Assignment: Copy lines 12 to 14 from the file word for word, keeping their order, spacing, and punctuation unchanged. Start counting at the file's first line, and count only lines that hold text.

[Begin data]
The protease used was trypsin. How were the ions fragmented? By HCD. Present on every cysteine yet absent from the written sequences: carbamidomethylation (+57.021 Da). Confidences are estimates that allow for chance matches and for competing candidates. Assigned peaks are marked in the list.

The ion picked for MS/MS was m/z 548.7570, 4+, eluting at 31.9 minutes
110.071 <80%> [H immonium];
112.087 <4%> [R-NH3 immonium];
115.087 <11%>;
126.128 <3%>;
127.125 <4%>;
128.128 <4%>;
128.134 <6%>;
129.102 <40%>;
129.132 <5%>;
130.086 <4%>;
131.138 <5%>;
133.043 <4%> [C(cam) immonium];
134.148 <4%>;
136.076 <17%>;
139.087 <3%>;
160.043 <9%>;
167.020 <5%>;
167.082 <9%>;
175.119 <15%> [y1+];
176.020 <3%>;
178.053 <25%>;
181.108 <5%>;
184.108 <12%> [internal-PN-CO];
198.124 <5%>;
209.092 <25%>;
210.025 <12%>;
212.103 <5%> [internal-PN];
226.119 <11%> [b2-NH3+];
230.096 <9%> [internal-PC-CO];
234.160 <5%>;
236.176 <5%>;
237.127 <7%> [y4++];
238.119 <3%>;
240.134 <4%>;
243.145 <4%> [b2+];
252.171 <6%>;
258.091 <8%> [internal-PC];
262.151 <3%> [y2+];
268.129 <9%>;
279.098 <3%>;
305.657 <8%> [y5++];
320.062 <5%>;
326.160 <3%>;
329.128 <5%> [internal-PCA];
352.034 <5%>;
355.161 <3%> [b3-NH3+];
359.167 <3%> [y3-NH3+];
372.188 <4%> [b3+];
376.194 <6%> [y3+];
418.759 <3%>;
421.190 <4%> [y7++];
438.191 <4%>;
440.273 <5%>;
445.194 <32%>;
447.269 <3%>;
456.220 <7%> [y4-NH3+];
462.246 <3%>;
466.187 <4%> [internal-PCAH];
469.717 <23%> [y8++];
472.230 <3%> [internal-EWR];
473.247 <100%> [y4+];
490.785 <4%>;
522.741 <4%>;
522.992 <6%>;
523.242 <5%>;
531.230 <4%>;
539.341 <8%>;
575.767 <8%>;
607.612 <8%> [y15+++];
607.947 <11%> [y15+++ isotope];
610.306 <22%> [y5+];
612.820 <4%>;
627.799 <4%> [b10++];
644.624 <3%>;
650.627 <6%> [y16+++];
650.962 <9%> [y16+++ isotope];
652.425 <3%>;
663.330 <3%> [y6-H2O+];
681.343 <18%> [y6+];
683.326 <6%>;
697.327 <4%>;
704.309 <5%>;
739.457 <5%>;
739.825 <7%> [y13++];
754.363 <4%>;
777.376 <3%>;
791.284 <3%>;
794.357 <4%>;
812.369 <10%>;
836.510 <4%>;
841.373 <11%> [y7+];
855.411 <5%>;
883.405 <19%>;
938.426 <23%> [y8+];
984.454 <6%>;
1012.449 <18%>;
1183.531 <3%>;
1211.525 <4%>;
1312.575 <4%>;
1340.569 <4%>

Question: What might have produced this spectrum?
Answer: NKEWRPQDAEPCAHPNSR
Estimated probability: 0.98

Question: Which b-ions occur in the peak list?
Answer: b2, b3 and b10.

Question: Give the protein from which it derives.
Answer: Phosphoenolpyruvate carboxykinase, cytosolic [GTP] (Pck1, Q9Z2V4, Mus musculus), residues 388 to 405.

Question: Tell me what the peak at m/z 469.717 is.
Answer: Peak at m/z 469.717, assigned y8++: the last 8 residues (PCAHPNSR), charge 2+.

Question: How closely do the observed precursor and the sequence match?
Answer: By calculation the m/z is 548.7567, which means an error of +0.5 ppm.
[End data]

130.086 <4%>;
131.138 <5%>;
133.043 <4%> [C(cam) immonium];